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The Sir John Soane's Museum, Lincoln's Inn Fields

Antwerp: A Creative City




Sir John Summerson was one of the 20th century's best architectural critics. As a schoolchild I hoped to one day design at least one facade following the classical rules as set out in his The Classical Language of Architecture. I did meet him when writing a dissertation on Robert Adam and was warned twice in advance that 'he isn't an Adam man' and 'he's not all that keen on Adam, he prefers Laugier' which was all the more remarkable because by that time he had been curator of the Sir John Soane's Museum for over 30 years, which institution owned the Adam collection of drawings. Adam had been the most important architect of the second half of the 18th century in Britain whilst Laugier, a Jesuit priest, had built nothing.

Sir John's influence (and Le Corbusier's mention of him in Vers Une Architecture) placed Laugier high in the regard of architectural educators of the time, where he may still be and perhaps rightly, but it still would have been more fun and educative if the exercise had been set (as it had been to previous generations of architects) of designing at least one building in the classical style.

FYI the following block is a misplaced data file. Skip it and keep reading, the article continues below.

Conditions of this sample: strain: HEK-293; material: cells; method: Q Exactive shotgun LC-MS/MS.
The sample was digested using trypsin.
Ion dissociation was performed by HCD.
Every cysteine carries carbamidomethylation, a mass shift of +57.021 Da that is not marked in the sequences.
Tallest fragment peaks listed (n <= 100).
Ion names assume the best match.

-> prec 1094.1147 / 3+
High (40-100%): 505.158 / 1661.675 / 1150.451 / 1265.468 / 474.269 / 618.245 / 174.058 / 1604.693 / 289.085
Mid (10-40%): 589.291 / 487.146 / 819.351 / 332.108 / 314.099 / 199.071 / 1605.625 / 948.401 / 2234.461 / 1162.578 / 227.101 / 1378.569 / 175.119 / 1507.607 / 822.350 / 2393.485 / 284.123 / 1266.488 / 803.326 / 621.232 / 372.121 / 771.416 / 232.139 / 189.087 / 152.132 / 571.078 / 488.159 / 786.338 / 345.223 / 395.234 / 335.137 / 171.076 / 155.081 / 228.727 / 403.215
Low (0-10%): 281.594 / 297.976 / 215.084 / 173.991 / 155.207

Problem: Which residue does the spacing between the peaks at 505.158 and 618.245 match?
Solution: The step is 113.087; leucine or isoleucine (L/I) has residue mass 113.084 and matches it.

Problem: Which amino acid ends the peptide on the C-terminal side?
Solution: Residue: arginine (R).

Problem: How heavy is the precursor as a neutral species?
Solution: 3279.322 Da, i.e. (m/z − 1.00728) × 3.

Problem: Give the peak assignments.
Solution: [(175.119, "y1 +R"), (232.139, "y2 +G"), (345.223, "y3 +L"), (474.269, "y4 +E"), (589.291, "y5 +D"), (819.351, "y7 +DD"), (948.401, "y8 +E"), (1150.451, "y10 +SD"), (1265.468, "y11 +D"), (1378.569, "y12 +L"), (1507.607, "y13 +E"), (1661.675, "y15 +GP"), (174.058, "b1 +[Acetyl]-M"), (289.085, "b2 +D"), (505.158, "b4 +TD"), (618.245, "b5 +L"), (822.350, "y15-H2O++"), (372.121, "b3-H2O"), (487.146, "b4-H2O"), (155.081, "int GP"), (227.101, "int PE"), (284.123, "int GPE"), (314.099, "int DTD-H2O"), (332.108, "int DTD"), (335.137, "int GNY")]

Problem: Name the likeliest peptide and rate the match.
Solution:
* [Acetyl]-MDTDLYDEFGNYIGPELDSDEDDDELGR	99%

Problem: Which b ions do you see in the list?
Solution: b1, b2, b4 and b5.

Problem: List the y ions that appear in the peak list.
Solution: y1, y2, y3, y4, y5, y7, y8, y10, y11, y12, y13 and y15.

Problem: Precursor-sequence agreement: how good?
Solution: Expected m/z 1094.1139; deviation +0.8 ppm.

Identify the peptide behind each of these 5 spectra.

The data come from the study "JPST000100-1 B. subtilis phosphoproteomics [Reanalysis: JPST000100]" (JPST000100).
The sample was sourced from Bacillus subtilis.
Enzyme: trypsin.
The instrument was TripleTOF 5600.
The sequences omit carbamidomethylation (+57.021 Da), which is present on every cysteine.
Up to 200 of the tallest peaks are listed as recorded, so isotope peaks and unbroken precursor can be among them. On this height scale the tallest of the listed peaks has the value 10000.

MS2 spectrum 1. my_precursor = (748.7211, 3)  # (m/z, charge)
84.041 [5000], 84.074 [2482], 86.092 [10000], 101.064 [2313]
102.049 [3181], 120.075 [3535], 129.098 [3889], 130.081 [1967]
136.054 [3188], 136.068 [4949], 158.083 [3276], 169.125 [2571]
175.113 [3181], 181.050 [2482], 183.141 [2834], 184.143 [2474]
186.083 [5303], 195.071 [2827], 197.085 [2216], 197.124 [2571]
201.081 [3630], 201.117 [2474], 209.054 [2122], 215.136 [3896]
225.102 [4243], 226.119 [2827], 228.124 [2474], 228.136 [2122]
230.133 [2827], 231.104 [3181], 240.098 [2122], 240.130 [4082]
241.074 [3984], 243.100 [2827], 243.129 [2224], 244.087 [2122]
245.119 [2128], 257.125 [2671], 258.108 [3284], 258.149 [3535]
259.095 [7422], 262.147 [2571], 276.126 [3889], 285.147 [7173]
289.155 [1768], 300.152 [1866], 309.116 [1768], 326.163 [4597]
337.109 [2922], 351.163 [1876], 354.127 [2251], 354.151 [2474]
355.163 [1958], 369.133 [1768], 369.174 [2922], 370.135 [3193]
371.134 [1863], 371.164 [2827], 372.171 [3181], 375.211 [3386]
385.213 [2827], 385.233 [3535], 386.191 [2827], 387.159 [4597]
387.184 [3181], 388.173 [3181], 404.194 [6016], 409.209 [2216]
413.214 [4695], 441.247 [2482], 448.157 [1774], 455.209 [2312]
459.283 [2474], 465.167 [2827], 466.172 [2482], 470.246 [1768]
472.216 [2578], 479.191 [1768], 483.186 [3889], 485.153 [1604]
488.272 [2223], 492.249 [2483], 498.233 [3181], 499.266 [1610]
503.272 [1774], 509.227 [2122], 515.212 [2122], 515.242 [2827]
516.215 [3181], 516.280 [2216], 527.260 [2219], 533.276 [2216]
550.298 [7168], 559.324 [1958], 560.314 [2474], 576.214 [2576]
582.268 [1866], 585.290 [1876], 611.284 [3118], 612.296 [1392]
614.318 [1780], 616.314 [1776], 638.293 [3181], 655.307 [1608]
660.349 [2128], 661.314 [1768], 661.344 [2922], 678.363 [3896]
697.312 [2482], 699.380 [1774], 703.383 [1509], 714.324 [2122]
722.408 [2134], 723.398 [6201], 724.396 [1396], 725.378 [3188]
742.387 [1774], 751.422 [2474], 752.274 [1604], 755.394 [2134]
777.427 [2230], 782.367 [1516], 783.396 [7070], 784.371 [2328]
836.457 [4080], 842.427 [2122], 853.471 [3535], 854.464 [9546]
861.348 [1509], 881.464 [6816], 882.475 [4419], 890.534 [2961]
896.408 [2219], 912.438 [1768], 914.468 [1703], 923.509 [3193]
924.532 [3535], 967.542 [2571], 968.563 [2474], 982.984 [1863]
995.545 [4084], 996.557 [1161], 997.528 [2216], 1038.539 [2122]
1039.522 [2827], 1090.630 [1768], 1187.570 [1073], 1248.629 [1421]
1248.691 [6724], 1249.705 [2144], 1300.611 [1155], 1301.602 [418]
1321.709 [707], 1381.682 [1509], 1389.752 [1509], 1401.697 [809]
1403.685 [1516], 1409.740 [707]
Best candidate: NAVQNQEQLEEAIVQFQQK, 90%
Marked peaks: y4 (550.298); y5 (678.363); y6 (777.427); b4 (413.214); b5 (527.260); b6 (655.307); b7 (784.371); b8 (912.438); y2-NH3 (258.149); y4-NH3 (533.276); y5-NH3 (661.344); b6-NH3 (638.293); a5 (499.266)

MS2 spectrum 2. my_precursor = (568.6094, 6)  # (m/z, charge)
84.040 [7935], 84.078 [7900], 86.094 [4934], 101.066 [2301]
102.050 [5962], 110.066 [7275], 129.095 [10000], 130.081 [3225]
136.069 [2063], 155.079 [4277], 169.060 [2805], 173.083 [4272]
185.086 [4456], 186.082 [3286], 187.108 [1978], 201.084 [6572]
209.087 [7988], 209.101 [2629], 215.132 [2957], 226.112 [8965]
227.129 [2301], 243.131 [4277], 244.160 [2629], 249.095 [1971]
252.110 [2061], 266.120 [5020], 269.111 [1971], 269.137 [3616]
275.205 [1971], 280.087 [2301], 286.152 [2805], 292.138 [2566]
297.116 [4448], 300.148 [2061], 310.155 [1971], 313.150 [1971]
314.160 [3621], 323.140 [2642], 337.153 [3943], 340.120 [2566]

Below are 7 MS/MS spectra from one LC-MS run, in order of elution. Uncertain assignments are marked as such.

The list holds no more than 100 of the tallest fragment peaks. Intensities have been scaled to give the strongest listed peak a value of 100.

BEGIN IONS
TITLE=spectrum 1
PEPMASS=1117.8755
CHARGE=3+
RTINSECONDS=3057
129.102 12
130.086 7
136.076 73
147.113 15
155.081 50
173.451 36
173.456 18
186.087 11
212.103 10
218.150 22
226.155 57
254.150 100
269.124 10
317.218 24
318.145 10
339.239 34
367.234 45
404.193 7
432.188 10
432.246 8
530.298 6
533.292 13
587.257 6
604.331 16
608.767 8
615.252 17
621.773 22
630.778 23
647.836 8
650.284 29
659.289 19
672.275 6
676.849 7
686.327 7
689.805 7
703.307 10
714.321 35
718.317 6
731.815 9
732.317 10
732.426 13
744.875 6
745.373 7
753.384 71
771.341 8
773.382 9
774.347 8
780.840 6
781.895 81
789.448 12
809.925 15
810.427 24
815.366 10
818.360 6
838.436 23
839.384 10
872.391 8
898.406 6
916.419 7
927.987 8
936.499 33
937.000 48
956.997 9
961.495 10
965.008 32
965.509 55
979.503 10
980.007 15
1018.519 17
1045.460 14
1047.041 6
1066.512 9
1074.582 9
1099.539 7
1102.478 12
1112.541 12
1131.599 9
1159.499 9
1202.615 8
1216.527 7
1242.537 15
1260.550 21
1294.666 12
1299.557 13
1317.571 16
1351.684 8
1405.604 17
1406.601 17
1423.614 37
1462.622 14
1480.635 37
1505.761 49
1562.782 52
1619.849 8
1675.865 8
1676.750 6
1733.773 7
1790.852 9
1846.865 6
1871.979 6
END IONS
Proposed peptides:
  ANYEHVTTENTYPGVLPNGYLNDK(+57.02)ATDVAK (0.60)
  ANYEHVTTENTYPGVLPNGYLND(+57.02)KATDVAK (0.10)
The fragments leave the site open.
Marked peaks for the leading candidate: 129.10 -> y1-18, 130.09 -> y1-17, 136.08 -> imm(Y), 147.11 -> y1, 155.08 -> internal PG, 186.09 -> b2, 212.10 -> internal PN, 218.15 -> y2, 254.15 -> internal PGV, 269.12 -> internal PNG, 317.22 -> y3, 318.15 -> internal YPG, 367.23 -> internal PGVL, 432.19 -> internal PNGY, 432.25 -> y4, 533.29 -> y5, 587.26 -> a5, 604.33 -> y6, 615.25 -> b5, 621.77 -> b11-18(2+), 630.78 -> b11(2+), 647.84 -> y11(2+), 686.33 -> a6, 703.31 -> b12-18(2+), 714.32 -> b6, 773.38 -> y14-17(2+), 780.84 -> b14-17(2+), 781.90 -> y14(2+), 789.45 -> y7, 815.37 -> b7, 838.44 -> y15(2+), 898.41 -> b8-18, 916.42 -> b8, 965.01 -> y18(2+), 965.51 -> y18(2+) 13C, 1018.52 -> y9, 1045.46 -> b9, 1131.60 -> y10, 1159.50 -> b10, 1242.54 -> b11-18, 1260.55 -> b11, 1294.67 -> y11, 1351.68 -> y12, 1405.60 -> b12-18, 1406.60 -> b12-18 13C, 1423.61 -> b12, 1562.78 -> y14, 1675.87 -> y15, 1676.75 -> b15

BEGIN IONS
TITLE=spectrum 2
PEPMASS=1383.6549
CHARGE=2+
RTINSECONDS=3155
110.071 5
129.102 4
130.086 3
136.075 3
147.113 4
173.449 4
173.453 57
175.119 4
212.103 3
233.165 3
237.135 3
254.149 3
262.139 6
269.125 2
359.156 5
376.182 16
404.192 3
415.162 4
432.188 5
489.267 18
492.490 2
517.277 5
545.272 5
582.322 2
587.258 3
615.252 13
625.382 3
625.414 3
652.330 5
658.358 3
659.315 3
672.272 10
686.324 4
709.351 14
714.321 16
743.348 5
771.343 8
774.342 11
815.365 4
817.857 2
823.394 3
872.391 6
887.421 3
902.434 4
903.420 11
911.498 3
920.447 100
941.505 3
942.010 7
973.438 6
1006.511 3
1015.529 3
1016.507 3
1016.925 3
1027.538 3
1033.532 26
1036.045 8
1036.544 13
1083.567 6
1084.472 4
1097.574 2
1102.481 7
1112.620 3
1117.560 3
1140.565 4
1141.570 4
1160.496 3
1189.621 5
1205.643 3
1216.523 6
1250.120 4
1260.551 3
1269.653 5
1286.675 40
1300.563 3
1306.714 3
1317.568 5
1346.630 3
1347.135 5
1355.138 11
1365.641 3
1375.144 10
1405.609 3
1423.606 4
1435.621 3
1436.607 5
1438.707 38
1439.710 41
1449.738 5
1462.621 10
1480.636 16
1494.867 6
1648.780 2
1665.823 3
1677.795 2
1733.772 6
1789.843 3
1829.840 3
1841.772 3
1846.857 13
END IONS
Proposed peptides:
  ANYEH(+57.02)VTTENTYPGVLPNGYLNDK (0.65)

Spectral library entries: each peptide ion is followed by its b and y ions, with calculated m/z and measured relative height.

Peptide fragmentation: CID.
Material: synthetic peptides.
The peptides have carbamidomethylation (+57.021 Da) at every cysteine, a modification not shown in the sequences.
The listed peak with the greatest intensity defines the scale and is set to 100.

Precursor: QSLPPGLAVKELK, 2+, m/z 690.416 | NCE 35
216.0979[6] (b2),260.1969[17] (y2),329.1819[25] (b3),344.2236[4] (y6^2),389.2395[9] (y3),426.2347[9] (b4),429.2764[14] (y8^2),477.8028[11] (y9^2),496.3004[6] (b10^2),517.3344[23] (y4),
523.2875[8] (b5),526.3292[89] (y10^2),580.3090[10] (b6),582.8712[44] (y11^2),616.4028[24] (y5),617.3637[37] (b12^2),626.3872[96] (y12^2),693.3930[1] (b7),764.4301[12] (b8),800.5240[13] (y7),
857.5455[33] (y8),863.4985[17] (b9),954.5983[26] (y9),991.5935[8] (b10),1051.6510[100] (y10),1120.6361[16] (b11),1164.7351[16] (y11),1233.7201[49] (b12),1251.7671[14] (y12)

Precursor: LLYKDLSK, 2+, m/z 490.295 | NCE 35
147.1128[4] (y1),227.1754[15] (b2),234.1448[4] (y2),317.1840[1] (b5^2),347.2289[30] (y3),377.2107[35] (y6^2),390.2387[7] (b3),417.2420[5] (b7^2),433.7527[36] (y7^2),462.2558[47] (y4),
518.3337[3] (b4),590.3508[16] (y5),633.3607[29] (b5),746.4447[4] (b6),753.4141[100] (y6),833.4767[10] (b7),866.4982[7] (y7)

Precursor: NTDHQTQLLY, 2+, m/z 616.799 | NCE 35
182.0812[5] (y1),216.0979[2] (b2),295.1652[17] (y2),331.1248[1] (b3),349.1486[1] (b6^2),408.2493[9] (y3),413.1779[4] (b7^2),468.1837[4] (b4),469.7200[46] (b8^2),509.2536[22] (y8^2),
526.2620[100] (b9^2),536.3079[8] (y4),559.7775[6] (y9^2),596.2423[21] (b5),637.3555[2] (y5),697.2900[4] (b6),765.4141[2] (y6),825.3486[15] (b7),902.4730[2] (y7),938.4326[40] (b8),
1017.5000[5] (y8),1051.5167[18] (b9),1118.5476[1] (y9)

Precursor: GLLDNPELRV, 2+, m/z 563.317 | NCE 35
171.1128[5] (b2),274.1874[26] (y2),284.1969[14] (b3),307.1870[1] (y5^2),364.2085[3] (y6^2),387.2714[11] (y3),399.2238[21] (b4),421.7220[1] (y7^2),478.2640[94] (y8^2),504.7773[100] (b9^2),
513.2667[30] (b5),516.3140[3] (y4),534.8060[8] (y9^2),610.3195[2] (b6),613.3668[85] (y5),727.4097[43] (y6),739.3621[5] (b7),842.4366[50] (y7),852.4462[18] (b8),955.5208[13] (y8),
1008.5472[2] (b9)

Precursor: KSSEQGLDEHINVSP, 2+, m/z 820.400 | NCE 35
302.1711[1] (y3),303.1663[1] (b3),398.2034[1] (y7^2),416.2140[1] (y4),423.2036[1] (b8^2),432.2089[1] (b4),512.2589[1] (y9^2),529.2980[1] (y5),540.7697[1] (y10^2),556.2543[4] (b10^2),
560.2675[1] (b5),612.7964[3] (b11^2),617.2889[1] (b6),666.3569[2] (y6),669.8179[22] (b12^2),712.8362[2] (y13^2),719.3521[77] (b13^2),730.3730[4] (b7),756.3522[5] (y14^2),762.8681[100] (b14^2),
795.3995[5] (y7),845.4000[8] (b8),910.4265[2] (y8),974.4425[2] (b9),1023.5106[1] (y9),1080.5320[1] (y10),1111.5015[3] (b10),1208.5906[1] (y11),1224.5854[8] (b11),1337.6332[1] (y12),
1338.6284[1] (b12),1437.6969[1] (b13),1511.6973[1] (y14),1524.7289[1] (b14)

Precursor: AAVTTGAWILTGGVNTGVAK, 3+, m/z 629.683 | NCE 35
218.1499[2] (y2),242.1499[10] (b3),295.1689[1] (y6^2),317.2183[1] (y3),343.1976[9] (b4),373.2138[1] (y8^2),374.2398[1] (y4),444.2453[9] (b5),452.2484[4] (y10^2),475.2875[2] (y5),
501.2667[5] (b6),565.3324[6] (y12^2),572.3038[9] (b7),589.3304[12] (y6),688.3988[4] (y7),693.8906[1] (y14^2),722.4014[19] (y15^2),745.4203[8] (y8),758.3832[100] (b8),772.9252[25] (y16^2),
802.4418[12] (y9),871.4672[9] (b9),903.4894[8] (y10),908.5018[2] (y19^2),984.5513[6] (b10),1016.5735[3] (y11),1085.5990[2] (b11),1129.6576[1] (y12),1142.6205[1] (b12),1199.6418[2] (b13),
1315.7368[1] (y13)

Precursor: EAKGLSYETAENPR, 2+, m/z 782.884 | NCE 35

A single Leonardo drawing costs a museum many millions to acquire. If Sir John had directed his unquestioned critical abilities to writing a little more about some of the 8000 Adam drawings in his care, given their rarity outside the collection, the nominal value of the Museum's collection would probably now be many millions more.

In my first job on leaving university I was given the task of making alterations to the structure of the St Pancras station booking hall. An additional opening had to made onto the concourse so I designed an exact replica, with replica doors, to what was in the next bay. On the street side, a large opening had to be filled so I designed a replica of the stone Neo-Gothic windows. Obvious enough but to my astonishment the chief of the design office later called me in to give me a letter of congratulation that had been received from the Victorian Society. Only then did I fully twig that nearly all other alterations to the station had bodged in excrescences and newly cut rectangular openings for modern doors and that the design was going to be expensive. Fortunately, the railway soon recovered the cost, and more, by hiring out the booking hall and nearby platform from time to time as a film set until the later restoration of the whole station associated with the Channnel Tunnel link ended the use of the old booking hall and moved the tracks.